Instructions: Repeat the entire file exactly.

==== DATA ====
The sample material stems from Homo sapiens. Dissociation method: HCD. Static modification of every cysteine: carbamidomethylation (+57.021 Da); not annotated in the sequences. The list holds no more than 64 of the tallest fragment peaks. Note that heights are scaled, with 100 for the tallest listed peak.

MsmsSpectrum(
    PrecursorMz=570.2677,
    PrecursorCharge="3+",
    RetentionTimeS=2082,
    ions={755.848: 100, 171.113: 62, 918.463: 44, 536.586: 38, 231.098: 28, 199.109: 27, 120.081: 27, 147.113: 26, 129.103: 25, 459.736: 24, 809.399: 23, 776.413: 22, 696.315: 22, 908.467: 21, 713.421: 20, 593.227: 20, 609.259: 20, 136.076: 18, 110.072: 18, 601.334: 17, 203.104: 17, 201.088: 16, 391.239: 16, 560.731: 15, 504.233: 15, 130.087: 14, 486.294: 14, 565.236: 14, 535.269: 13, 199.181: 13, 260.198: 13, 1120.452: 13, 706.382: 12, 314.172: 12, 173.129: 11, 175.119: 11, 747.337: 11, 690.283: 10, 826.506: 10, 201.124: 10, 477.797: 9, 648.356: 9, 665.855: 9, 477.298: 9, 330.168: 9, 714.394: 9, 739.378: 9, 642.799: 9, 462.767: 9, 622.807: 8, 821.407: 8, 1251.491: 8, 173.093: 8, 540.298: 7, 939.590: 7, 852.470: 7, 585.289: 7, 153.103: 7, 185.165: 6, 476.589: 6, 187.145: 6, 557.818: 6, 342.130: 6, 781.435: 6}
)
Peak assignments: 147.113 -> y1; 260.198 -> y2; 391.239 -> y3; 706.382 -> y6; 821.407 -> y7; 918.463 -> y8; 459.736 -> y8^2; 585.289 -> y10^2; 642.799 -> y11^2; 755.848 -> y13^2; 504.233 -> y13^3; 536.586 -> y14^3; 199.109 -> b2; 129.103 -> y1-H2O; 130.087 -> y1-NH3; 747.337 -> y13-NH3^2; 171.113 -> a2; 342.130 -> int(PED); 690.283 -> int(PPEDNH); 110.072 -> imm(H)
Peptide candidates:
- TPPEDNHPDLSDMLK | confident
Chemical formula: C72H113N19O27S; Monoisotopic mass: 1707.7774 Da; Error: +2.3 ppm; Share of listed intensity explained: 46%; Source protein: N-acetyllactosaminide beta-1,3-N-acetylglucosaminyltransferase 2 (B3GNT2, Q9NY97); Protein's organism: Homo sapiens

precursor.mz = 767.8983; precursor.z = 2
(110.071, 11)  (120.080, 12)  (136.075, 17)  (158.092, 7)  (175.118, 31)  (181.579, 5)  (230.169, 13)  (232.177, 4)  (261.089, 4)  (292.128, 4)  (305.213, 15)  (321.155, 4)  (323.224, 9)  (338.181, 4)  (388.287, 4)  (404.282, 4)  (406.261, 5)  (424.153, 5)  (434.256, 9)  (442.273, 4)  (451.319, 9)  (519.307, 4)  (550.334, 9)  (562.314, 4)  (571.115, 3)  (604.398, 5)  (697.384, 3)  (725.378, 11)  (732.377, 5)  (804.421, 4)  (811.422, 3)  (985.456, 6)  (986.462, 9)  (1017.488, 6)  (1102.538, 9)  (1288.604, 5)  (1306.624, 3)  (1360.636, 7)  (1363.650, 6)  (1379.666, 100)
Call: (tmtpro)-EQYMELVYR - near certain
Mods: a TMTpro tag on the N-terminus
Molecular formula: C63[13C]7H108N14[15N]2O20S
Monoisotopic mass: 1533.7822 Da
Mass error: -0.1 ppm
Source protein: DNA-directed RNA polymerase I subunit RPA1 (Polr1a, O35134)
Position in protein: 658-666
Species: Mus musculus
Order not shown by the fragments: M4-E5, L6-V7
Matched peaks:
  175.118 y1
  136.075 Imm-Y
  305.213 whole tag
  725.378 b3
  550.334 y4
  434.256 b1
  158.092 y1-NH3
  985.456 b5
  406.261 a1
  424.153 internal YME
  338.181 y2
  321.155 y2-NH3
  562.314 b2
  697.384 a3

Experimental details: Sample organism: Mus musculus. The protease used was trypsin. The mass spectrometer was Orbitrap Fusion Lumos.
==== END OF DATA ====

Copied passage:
The sample material stems from Homo sapiens. Dissociation method: HCD. Static modification of every cysteine: carbamidomethylation (+57.021 Da); not annotated in the sequences. The list holds no more than 64 of the tallest fragment peaks. Note that heights are scaled, with 100 for the tallest listed peak.

MsmsSpectrum(
    PrecursorMz=570.2677,
    PrecursorCharge="3+",
    RetentionTimeS=2082,
    ions={755.848: 100, 171.113: 62, 918.463: 44, 536.586: 38, 231.098: 28, 199.109: 27, 120.081: 27, 147.113: 26, 129.103: 25, 459.736: 24, 809.399: 23, 776.413: 22, 696.315: 22, 908.467: 21, 713.421: 20, 593.227: 20, 609.259: 20, 136.076: 18, 110.072: 18, 601.334: 17, 203.104: 17, 201.088: 16, 391.239: 16, 560.731: 15, 504.233: 15, 130.087: 14, 486.294: 14, 565.236: 14, 535.269: 13, 199.181: 13, 260.198: 13, 1120.452: 13, 706.382: 12, 314.172: 12, 173.129: 11, 175.119: 11, 747.337: 11, 690.283: 10, 826.506: 10, 201.124: 10, 477.797: 9, 648.356: 9, 665.855: 9, 477.298: 9, 330.168: 9, 714.394: 9, 739.378: 9, 642.799: 9, 462.767: 9, 622.807: 8, 821.407: 8, 1251.491: 8, 173.093: 8, 540.298: 7, 939.590: 7, 852.470: 7, 585.289: 7, 153.103: 7, 185.165: 6, 476.589: 6, 187.145: 6, 557.818: 6, 342.130: 6, 781.435: 6}
)
Peak assignments: 147.113 -> y1; 260.198 -> y2; 391.239 -> y3; 706.382 -> y6; 821.407 -> y7; 918.463 -> y8; 459.736 -> y8^2; 585.289 -> y10^2; 642.799 -> y11^2; 755.848 -> y13^2; 504.233 -> y13^3; 536.586 -> y14^3; 199.109 -> b2; 129.103 -> y1-H2O; 130.087 -> y1-NH3; 747.337 -> y13-NH3^2; 171.113 -> a2; 342.130 -> int(PED); 690.283 -> int(PPEDNH); 110.072 -> imm(H)
Peptide candidates:
- TPPEDNHPDLSDMLK | confident
Chemical formula: C72H113N19O27S; Monoisotopic mass: 1707.7774 Da; Error: +2.3 ppm; Share of listed intensity explained: 46%; Source protein: N-acetyllactosaminide beta-1,3-N-acetylglucosaminyltransferase 2 (B3GNT2, Q9NY97); Protein's organism: Homo sapiens

precursor.mz = 767.8983; precursor.z = 2
(110.071, 11)  (120.080, 12)  (136.075, 17)  (158.092, 7)  (175.118, 31)  (181.579, 5)  (230.169, 13)  (232.177, 4)  (261.089, 4)  (292.128, 4)  (305.213, 15)  (321.155, 4)  (323.224, 9)  (338.181, 4)  (388.287, 4)  (404.282, 4)  (406.261, 5)  (424.153, 5)  (434.256, 9)  (442.273, 4)  (451.319, 9)  (519.307, 4)  (550.334, 9)  (562.314, 4)  (571.115, 3)  (604.398, 5)  (697.384, 3)  (725.378, 11)  (732.377, 5)  (804.421, 4)  (811.422, 3)  (985.456, 6)  (986.462, 9)  (1017.488, 6)  (1102.538, 9)  (1288.604, 5)  (1306.624, 3)  (1360.636, 7)  (1363.650, 6)  (1379.666, 100)
Call: (tmtpro)-EQYMELVYR - near certain
Mods: a TMTpro tag on the N-terminus
Molecular formula: C63[13C]7H108N14[15N]2O20S
Monoisotopic mass: 1533.7822 Da
Mass error: -0.1 ppm
Source protein: DNA-directed RNA polymerase I subunit RPA1 (Polr1a, O35134)
Position in protein: 658-666
Species: Mus musculus
Order not shown by the fragments: M4-E5, L6-V7
Matched peaks:
  175.118 y1
  136.075 Imm-Y
  305.213 whole tag
  725.378 b3
  550.334 y4
  434.256 b1
  158.092 y1-NH3
  985.456 b5
  406.261 a1
  424.153 internal YME
  338.181 y2
  321.155 y2-NH3
  562.314 b2
  697.384 a3

Experimental details: Sample organism: Mus musculus. The protease used was trypsin. The mass spectrometer was Orbitrap Fusion Lumos.